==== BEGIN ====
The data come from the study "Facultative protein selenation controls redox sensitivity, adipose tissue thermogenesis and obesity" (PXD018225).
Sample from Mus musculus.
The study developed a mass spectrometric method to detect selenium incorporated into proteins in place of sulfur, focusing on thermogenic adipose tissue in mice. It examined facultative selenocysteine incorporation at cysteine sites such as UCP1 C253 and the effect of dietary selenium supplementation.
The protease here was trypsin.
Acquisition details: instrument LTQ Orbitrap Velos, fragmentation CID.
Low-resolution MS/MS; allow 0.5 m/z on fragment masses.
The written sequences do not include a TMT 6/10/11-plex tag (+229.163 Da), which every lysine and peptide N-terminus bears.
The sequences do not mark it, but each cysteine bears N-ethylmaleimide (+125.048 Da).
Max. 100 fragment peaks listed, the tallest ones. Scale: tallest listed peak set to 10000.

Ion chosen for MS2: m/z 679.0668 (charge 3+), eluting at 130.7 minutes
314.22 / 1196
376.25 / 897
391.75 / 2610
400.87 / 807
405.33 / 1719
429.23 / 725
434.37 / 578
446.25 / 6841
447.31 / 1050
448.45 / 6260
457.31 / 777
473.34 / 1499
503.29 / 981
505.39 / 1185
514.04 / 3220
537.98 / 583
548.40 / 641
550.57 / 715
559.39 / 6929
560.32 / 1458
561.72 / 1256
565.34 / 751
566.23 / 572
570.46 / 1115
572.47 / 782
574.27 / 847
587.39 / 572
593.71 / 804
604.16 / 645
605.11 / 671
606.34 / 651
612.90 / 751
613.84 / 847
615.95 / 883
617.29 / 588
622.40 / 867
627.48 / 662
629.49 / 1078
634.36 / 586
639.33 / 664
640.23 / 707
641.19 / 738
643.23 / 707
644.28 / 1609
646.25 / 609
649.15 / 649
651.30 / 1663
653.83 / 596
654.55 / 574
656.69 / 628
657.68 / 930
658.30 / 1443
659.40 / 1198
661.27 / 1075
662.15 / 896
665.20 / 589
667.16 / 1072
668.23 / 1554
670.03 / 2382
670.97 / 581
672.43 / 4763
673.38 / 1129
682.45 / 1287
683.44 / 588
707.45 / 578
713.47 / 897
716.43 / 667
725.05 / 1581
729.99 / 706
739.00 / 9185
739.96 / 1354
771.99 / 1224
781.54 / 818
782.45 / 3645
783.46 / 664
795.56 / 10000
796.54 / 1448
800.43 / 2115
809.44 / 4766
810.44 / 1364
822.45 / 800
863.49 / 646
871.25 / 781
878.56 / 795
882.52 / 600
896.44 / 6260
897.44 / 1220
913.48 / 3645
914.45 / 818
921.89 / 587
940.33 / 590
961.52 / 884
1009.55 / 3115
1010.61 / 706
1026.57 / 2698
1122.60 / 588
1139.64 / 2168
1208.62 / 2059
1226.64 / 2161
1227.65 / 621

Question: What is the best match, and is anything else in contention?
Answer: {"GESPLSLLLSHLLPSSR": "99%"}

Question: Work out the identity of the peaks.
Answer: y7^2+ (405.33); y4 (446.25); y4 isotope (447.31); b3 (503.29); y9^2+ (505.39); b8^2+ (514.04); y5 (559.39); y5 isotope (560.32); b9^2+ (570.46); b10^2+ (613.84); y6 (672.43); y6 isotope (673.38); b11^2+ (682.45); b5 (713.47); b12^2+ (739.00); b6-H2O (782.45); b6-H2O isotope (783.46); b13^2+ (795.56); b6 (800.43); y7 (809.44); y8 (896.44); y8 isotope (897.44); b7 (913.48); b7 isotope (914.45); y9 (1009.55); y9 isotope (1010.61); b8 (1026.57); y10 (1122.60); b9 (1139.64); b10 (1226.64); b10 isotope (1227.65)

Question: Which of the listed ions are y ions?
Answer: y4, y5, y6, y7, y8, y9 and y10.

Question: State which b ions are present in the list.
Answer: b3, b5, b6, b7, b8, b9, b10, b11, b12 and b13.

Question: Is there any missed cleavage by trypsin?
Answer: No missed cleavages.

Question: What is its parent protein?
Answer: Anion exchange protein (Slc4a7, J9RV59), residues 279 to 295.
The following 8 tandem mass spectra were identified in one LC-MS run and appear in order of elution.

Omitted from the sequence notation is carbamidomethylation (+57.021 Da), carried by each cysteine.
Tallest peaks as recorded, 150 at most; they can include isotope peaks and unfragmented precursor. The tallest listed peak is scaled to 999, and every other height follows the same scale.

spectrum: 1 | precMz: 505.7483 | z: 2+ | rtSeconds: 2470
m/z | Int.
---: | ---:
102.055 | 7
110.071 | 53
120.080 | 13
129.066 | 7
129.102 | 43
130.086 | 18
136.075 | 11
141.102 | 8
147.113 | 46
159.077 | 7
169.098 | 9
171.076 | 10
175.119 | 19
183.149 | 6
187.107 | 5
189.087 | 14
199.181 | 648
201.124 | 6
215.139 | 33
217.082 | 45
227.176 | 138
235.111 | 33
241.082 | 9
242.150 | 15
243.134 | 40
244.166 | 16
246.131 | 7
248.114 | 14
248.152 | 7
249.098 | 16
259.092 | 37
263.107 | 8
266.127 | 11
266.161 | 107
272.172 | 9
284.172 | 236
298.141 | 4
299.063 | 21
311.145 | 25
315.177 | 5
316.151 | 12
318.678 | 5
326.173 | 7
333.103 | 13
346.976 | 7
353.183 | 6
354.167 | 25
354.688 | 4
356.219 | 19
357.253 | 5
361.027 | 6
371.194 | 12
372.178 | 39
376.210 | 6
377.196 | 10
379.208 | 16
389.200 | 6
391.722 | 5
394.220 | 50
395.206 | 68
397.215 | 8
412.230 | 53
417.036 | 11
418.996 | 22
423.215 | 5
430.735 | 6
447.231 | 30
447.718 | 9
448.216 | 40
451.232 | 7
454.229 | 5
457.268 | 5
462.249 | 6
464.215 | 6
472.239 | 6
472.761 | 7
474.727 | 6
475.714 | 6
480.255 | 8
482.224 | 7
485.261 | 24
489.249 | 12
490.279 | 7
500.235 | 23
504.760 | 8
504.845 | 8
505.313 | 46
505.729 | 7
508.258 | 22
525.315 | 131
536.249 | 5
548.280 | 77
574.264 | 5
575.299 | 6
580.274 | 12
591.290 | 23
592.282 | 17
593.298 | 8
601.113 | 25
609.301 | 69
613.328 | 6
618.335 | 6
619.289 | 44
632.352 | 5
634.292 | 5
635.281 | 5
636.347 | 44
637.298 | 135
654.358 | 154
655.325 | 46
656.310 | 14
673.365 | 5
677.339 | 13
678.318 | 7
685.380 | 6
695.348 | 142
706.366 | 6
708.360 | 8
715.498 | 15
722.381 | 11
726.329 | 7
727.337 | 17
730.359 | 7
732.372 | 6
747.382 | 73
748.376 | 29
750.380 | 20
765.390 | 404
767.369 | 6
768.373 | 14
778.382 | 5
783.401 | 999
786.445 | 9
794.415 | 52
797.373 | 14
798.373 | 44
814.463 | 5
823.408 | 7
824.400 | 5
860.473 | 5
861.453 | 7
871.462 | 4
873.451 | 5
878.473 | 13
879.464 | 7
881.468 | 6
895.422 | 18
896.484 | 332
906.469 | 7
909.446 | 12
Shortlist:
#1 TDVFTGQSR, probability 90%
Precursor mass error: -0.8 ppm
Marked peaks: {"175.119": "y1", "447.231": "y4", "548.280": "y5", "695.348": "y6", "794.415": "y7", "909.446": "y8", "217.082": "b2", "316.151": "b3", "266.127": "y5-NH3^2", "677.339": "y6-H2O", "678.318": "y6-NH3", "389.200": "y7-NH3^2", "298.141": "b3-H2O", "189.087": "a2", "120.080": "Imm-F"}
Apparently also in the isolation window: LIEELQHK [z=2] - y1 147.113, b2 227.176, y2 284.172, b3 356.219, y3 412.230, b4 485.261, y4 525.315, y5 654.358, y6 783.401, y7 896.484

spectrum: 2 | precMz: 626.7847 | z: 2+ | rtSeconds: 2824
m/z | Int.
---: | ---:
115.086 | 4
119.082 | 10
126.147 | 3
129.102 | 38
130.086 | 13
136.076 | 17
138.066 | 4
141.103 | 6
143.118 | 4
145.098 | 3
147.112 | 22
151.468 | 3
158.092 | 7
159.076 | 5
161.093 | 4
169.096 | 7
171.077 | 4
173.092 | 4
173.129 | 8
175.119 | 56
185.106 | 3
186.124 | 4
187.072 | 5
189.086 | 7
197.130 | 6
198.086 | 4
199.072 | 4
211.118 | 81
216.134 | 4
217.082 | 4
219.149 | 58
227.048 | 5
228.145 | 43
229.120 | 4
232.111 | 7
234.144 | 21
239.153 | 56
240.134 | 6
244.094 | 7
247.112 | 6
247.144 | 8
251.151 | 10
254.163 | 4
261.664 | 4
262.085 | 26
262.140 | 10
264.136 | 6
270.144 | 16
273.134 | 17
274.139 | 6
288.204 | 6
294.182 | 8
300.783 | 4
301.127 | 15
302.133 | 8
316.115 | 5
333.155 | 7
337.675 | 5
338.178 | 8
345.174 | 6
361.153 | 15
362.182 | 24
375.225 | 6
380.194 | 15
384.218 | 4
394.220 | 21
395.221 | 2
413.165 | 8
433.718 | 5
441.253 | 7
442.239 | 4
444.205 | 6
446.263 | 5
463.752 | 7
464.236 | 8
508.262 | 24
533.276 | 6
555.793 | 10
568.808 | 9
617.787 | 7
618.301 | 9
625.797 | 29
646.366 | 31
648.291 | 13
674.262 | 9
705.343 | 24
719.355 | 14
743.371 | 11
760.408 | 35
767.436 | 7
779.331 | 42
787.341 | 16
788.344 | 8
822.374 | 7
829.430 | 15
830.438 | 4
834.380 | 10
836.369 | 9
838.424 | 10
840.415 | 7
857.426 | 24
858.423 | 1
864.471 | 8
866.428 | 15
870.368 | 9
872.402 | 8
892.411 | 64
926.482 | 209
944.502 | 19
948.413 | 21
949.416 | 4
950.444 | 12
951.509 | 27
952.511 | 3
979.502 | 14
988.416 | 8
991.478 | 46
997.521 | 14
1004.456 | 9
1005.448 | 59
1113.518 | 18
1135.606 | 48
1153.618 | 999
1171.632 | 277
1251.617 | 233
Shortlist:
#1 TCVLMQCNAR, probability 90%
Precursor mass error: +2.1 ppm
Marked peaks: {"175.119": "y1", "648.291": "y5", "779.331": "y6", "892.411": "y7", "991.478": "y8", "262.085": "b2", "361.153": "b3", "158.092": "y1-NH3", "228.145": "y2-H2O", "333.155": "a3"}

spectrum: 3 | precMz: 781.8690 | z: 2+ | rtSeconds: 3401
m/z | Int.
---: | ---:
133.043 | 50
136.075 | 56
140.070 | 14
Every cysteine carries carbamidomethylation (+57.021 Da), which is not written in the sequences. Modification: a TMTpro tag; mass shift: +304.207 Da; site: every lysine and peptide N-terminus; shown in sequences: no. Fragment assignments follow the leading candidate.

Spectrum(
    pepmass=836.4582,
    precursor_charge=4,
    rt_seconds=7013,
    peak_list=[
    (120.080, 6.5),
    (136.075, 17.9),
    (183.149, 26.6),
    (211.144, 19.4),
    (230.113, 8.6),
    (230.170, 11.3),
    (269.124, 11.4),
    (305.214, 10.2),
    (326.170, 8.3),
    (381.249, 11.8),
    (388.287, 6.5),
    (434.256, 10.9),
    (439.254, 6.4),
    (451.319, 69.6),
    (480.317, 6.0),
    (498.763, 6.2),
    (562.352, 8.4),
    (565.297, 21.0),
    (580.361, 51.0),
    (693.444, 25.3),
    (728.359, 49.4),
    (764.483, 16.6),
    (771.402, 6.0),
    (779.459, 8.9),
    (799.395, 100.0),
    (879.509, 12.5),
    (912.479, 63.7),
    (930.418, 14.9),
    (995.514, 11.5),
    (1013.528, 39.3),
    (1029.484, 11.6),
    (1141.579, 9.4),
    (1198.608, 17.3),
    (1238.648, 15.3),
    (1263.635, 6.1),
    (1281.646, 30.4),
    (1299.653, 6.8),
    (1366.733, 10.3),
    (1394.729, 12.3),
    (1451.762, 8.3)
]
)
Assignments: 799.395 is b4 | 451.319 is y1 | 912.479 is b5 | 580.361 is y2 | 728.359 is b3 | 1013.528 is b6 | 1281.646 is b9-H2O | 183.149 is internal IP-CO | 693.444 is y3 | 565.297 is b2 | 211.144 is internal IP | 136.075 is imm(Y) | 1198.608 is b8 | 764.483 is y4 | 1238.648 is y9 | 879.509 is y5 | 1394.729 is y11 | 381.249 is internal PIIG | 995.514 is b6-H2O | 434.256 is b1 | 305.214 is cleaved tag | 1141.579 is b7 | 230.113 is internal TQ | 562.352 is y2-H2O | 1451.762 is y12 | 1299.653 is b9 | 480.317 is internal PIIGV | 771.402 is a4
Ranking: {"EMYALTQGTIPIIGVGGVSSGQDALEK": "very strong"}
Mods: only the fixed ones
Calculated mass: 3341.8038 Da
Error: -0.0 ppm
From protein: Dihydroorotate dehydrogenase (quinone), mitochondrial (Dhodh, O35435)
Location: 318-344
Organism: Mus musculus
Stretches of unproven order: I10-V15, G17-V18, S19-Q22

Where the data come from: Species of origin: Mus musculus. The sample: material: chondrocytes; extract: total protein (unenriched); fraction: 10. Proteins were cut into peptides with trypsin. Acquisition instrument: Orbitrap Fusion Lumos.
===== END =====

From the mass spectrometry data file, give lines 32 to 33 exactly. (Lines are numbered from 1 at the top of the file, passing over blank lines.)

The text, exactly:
565.34 / 751
566.23 / 572